The area to be scheduled is irregular on plan, extending approximately 5m in all directions beyond the outer walls of the churches and graveyards, to include the churches, graveyard and an area beyond in which associated remains may survive, as marked in red on the accompanying map extract. Active burial lairs, visible gravemarkers, above-ground elements of modern field boundaries abutting the site and existing field drains are excluded from the scheduling, to allow for their maintenance.

Statement of National Importance

Teampull na Trionaid is of national importance because it is one of the most important later medieval ecclesiastical sites in the Western Isles, a significance that may in part be reflected in the fact that for much of its history it belonged to Iona and Inchaffray, major church sites elsewhere in Scotland. Tradition suggests that the establishment here was a major centre of learning. Although the buildings now exist only as ruins there is good evidence for the layout of the buildings and how the church was constructed. Teampull Clan a'Phiocair may be a rare surviving example of a priest's house. The sub-circular graveyard may hint at earlier medieval origins for the site, and the surviving archaeological potential for the recovery of information about the use of the site over many centuries is very high indeed. Locally this site is valued as one of the most important ancient monuments in North Uist, indeed in the whole of the Western Isles, not least because of the strong traditions associated with it.

References

Bibliography

The monument is recorded by RCAHMS as NF86SW 24.

About Scheduled Monuments

Historic Environment Scotland is responsible for designating sites and places at the national level. These designations are Scheduled monuments, Listed buildings, Inventory of gardens and designed landscapes and Inventory of historic battlefields.

We make recommendations to the Scottish Government about historic marine protected areas, and the Scottish Ministers decide whether to designate.

Scheduling is the process that identifies, designates and provides statutory protection for monuments and archaeological sites of national importance as set out in the Ancient Monuments and Archaeological Areas Act 1979.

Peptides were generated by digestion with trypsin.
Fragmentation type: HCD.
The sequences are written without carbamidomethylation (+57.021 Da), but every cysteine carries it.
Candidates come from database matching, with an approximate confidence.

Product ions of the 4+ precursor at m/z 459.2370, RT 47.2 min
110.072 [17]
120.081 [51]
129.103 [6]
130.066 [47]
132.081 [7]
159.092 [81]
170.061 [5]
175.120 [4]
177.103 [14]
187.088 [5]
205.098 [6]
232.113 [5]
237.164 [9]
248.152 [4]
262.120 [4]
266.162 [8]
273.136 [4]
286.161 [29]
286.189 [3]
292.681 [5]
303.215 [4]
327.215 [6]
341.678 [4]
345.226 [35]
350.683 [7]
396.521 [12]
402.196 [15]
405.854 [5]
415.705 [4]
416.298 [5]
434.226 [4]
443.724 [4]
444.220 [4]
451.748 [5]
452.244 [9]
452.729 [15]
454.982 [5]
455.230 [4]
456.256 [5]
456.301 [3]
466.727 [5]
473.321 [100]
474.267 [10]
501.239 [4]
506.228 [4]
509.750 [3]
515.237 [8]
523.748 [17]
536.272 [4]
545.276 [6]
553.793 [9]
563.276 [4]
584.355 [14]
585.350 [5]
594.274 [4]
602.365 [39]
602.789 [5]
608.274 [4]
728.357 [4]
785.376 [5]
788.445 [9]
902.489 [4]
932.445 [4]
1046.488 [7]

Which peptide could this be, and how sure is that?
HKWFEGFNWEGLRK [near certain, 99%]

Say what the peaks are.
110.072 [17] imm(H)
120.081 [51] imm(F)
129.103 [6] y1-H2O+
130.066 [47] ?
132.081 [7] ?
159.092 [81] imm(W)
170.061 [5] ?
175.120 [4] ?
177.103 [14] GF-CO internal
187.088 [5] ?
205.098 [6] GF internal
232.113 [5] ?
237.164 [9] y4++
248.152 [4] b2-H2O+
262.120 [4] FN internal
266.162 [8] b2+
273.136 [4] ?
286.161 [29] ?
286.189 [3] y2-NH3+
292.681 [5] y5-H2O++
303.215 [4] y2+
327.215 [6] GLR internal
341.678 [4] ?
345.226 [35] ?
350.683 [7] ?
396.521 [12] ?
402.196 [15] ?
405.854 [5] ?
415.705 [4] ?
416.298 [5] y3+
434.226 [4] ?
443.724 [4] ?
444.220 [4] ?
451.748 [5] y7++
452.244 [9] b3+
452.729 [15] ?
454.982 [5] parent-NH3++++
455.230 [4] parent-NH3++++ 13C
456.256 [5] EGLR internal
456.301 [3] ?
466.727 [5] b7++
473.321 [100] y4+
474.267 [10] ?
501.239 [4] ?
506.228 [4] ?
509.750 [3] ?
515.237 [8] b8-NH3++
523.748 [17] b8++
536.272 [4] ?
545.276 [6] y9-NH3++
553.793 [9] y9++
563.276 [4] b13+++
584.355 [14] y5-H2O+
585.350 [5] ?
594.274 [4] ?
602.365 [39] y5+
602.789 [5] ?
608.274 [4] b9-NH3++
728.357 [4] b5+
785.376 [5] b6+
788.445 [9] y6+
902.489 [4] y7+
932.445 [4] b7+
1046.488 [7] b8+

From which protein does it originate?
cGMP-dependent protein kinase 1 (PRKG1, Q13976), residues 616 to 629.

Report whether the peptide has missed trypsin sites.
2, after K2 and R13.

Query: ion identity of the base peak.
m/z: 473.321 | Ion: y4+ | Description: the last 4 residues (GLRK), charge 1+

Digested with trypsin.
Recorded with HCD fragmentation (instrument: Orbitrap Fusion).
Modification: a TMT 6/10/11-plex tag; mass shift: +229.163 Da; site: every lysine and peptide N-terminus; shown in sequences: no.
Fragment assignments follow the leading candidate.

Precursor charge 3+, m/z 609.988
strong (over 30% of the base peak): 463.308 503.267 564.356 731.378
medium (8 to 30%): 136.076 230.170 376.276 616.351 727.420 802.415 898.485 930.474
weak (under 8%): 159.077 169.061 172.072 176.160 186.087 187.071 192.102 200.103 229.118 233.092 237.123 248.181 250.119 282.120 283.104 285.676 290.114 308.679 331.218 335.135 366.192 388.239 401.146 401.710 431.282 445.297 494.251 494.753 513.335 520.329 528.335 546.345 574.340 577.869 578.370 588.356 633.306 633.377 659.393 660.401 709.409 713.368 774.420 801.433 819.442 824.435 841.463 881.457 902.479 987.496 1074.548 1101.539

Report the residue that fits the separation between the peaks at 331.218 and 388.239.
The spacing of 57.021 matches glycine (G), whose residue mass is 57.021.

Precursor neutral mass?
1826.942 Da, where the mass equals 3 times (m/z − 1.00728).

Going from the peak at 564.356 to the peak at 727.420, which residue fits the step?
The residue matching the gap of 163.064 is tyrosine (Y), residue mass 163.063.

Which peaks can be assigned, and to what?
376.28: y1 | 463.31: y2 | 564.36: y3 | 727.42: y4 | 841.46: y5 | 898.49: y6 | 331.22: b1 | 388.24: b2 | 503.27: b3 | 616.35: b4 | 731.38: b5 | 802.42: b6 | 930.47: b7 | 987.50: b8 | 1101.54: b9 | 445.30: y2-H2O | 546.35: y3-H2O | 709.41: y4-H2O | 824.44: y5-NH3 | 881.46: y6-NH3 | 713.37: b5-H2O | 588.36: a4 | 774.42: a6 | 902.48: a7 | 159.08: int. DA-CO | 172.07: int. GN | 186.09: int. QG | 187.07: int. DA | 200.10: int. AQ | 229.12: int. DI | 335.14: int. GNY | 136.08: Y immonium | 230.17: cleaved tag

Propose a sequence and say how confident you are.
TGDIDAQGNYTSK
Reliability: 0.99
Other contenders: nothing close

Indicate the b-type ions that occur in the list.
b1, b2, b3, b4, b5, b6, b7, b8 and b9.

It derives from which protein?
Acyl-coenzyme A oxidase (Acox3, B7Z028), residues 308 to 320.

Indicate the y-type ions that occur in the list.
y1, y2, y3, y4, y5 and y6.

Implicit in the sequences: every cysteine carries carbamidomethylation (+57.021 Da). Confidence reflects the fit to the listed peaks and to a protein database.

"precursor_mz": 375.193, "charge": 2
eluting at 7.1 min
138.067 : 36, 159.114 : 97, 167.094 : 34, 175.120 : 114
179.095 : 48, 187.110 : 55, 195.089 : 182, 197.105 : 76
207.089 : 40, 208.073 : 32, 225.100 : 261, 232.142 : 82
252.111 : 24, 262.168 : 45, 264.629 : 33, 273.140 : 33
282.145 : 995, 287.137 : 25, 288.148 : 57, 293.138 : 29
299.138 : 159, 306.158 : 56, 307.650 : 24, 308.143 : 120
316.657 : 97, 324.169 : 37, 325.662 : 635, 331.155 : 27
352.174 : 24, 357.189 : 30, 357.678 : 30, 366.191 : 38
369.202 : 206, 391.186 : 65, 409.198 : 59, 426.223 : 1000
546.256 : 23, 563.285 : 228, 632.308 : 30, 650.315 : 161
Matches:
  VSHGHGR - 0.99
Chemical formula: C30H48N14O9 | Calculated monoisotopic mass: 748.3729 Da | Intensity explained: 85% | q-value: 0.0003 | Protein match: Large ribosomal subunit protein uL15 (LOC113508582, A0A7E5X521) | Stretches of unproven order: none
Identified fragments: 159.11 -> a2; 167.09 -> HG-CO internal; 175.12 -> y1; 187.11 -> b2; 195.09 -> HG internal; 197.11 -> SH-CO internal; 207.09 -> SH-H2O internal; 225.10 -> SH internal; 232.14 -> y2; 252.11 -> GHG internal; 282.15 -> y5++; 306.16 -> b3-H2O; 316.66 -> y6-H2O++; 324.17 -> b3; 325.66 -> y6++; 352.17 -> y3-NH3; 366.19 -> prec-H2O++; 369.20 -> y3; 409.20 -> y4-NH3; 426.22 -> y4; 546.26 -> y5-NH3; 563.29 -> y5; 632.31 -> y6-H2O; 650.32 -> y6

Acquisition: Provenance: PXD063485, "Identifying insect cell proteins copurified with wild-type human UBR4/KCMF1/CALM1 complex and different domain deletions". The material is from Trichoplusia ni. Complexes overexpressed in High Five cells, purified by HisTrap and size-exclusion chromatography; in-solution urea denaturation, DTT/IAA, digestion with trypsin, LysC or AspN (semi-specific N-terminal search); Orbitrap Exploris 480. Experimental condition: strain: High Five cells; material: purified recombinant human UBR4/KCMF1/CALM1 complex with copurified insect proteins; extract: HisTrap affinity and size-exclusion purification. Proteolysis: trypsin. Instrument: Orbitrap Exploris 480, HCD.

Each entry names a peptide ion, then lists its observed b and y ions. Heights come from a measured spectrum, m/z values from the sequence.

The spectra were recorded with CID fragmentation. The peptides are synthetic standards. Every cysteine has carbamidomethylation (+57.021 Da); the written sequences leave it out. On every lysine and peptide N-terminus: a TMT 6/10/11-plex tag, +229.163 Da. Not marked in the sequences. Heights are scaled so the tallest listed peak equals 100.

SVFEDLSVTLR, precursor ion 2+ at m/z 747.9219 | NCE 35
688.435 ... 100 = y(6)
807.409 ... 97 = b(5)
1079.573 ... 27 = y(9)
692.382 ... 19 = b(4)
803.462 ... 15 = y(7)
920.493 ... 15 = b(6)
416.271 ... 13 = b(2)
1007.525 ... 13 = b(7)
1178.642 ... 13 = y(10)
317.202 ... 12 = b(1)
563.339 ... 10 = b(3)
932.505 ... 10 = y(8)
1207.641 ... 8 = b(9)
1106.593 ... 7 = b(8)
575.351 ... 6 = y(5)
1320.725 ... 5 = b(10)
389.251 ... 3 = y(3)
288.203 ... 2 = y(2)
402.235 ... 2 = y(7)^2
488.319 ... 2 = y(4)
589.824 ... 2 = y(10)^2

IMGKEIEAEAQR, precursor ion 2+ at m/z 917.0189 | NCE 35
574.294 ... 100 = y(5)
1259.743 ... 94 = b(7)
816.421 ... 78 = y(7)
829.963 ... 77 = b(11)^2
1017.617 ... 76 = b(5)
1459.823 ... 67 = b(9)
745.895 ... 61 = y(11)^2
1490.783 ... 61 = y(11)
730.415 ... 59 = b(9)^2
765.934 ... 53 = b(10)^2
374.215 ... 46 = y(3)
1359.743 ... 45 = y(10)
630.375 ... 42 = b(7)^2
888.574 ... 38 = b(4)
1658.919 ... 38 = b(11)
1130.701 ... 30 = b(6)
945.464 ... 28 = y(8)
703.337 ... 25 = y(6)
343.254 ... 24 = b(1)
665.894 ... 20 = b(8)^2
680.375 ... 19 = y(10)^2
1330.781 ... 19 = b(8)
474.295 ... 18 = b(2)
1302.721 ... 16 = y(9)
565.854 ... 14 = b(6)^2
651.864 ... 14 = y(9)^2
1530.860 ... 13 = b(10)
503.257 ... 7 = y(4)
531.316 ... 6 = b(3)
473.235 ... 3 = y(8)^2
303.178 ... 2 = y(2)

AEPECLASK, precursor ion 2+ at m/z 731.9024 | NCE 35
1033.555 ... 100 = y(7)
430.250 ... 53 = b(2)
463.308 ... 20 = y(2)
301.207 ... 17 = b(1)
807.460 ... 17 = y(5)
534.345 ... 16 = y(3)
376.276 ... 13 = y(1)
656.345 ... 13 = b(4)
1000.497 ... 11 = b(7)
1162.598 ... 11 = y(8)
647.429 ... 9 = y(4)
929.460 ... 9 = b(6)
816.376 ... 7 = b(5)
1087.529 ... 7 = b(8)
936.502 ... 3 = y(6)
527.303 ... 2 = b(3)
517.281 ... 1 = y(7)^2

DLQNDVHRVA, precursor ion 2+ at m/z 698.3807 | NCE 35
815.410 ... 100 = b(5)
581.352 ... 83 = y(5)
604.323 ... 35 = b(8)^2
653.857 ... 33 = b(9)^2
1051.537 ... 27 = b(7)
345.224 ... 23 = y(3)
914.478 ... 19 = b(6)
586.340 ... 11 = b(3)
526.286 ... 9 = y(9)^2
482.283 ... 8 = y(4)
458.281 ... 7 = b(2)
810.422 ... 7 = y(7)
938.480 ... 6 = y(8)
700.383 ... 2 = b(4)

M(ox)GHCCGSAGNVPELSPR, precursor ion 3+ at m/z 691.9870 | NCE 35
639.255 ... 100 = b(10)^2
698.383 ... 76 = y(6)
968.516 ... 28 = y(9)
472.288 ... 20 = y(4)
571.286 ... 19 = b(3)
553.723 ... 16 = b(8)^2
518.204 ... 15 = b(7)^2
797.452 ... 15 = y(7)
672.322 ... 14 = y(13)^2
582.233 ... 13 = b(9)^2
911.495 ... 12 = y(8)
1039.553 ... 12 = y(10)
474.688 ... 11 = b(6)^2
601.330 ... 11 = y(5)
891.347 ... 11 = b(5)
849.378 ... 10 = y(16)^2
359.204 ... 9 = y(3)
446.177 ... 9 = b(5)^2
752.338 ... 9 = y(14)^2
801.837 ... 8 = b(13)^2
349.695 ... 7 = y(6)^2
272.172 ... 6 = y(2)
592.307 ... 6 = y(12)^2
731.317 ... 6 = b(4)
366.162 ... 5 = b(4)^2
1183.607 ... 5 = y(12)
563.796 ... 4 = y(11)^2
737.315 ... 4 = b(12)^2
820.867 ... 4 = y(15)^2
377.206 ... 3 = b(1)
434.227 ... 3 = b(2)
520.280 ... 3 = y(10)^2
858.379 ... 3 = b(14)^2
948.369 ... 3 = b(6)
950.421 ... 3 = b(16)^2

We schedule sites and monuments that are found to be of national importance using the selection guidance published in Designation Policy and Selection Guidance (2019)

Scheduled monument records provide an indication of the national importance of the scheduled monument which has been identified by the description and map. The description and map (see ‘legal documents’ above) showing the scheduled area is the designation of the monument under the Ancient Monuments and Archaeological Areas Act 1979. The statement of national importance and additional information provided are supplementary and provided for general information purposes only. Historic Environment Scotland accepts no liability for any loss or damages arising from reliance on any inaccuracies within the statement of national importance or additional information. These records are not definitive historical or archaeological accounts or a complete description of the monument(s).

The format of scheduled monument records has changed over time. Earlier records will usually be brief. Some information will not have been recorded and the map will not be to current standards. Even if what is described and what is mapped has changed, the monument is still scheduled.

Scheduled monument consent is required to carry out certain work, including repairs, to scheduled monuments. Applications for scheduled monument consent are made to us. We are happy to discuss your proposals with you before you apply and we do not charge for advice or consent. More information about consent and how to apply for it can be found on our website at www.historicenvironment.scot.

Find out more about scheduling and our other designations at www.historicenvironment.scot/advice-and-support. You can contact us on 0131 668 8914 or at designations@hes.scot.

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Printed: 05/03/2021 12:24